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Retinopathy of Prematurity.
FDA Grants Orphan Drug Designation for Microplasmin Use in Pediatric Eye Surgery.





April 1, 2004.

Press Release.
Source: ThromboGenics Ltd.




Plans to Accelerate Clinical Evaluation.


DUBLIN, Ireland, April 1 /PRNewswire/ -- ThromboGenics Ltd. has been granted orphan drug designation by the Food & Drug Administration (FDA) for use of its compound microplasmin in pediatric eye surgery, to treat retinal disorders that cause visual impairment and blindness in children. Orphan drug status is granted for treatments intended to prevent, diagnose or treat rare, life-threatening or chronically debilitating diseases that affect up to 200,000 people in the U.S.


Microplasmin has the potential to simplify a surgical procedure called vitrectomy, which is used to treat visual conditions such as Retinopathy of Prematurity (ROP), the leading cause of blindness in infants and young children. ROP is a result of incomplete ocular development, and occurs in 16% of all premature infants. The surgical vitrectomy involves separation of the vitreous (the gel-like substance in the center of the eye) from the retina in the back of the eye. Unfortunately, the procedure is particularly challenging in pediatric patients, where the vitreous is extremely adherent, making the surgery very difficult and prone to complications. In fact, the procedure has been likened to "removing scotch tape from tissue paper".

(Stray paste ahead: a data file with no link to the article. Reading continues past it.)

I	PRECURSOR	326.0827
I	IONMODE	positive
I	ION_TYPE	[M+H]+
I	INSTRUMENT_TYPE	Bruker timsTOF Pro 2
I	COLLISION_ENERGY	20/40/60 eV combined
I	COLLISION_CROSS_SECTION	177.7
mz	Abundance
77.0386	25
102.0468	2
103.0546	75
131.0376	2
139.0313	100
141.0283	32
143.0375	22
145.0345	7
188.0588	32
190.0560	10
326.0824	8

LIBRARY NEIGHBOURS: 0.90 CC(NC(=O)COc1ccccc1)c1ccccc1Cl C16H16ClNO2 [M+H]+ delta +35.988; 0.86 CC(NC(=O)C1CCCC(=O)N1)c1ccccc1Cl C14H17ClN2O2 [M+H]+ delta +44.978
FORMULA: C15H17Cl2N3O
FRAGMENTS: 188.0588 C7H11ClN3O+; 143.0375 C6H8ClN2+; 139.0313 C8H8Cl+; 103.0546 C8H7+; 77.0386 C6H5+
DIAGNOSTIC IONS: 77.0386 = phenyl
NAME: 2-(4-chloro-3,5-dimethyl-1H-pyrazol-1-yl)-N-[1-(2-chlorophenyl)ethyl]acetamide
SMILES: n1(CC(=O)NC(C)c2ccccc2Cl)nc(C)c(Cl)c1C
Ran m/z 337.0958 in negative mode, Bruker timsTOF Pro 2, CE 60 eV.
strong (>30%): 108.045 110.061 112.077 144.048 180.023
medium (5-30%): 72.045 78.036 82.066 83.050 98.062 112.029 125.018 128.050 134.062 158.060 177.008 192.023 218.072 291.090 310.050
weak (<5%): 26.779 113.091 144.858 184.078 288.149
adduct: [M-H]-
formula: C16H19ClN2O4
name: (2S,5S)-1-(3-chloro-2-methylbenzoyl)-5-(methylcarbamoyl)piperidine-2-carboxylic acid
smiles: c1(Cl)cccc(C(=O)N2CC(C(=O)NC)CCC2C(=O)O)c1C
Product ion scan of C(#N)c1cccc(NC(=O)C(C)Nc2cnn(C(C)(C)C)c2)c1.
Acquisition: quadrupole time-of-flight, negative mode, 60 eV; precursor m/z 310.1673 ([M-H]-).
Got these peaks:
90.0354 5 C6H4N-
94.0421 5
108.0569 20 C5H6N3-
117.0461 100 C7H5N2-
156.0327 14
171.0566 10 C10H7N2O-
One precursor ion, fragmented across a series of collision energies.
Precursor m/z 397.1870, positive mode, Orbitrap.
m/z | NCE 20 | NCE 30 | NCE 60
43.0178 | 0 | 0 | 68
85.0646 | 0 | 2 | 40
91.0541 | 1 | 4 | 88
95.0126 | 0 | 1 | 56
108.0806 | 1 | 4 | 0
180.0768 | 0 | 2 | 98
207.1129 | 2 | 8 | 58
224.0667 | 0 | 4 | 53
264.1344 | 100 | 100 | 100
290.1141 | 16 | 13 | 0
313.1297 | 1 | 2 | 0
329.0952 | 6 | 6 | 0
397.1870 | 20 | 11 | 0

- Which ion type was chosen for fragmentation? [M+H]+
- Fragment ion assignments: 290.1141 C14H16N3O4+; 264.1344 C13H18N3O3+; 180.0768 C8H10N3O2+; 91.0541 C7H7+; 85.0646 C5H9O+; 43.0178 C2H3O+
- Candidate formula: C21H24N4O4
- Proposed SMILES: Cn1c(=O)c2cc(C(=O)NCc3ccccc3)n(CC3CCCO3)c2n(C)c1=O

Microplasmin has shown effectiveness in inducing posterior vitreous detachment (PVD), which is a critical part of the vitrectomy. Dr. Michael Trese, a recognized pioneer in the surgical management of ROP and co-founder of NuVue Technologies, Inc., notes, "Any agent that might facilitate or improve success in the pediatric population would be a tremendous advance for surgeons, patients and families dealing with this difficult disease."


The FDA orphan designation comes on the heels of ThromboGenics' new licensing deal with NuVue, leaders in the research and application of vitreoretinal surgery techniques. The two companies are collaborating on development of plasmin-based products, such as microplasmin, to treat serious visual disorders.


Orphan designation promotes the development of drugs to treat rare diseases or conditions by protecting them from competition for up to seven years. It also provides the benefits of a waiver of FDA user fees and tax credits of up to 50% of the qualified clinical trial expenses.


"We are pleased and encouraged to receive orphan drug designation for microplasmin," explains Professor Desire Collen, founder and CEO of ThromboGenics. "ThromboGenics has performed extensive pre-clinical work with microplasmin for intravitreal injection, including toxicology and pharmacology studies. We have also completed a successful Phase I clinical trial for systemic administration of microplasmin. It is our intention to proceed with Phase IIa clinical development later this year."


Microplasmin in Surgical Vitrectomy


The vast majority of vitrectomies are actually performed in adults -- annually, more than 500,000 worldwide and 200,000 in the U.S. In addition to its application in the setting of surgical vitrectomy for children and adults, microplasmin also may be of benefit for preventive treatment of various conditions, including diabetic retinopathy, which can lead to loss of vision. Based on evidence from several epidemiologic studies, PVD appears to protect against diabetic retinopathy progression, as well as diabetic macular edema. Microplasmin, when given as a single injection in the physician's office to induce PVD, may provide significant benefit for patients with various forms of diabetic retinopathy.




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